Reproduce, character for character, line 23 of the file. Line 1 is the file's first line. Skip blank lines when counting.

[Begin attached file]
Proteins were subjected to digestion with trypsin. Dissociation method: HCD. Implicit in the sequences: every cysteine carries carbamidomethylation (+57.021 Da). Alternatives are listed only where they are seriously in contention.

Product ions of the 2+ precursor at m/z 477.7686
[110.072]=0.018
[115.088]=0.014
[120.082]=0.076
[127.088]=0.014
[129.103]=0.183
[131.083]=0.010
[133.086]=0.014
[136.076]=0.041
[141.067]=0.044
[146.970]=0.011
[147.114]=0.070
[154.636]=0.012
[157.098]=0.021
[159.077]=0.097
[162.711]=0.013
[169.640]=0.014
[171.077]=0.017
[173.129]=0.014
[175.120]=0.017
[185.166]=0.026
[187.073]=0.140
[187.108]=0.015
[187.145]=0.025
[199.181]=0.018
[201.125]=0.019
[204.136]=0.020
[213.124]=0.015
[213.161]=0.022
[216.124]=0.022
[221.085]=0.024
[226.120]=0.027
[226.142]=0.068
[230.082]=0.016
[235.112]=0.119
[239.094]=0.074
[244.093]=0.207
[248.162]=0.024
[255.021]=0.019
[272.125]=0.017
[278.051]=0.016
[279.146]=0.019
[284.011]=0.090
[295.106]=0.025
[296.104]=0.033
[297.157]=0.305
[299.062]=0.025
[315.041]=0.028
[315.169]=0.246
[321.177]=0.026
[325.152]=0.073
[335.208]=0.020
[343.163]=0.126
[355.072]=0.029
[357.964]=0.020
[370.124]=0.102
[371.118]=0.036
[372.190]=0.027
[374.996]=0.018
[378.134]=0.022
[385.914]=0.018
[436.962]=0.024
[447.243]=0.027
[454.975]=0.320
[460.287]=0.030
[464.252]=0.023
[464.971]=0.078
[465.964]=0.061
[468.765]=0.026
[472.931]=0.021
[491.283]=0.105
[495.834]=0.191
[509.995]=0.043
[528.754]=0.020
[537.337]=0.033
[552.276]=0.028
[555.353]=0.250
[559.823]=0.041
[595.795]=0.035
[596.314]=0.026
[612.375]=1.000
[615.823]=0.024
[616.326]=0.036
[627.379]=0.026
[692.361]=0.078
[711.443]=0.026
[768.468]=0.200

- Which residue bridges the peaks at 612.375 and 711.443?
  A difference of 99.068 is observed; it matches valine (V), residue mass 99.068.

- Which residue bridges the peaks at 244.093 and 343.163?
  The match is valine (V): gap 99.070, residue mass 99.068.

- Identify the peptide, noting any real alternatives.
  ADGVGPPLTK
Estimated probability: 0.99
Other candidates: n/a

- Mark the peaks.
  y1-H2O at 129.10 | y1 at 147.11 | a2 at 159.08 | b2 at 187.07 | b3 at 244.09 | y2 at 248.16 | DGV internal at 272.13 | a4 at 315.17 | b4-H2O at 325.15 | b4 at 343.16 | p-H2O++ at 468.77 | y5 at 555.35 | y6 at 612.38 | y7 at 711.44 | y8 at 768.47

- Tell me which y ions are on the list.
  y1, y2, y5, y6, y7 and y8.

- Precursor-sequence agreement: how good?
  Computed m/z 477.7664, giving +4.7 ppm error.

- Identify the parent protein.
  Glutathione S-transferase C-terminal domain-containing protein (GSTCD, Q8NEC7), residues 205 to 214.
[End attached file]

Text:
[187.073]=0.140